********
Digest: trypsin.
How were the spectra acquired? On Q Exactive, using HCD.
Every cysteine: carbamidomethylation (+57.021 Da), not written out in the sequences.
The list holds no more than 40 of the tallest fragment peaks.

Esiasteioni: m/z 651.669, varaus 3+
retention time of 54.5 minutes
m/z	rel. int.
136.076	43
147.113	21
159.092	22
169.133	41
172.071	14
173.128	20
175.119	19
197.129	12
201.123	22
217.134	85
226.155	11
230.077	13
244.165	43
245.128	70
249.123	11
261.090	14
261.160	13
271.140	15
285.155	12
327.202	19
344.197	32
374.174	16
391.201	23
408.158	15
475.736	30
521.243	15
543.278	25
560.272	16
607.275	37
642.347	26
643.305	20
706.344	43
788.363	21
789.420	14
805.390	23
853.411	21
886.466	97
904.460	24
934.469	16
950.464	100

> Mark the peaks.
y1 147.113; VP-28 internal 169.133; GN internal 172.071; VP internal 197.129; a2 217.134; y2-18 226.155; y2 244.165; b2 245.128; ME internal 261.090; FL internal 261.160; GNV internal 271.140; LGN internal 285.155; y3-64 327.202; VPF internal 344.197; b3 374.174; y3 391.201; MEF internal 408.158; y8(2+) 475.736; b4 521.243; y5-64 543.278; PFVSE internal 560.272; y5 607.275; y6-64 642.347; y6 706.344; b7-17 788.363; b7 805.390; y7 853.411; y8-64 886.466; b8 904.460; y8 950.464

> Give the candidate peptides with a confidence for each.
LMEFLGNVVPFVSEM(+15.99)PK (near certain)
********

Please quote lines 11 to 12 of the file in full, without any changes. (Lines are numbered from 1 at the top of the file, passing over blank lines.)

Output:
169.133	41
172.071	14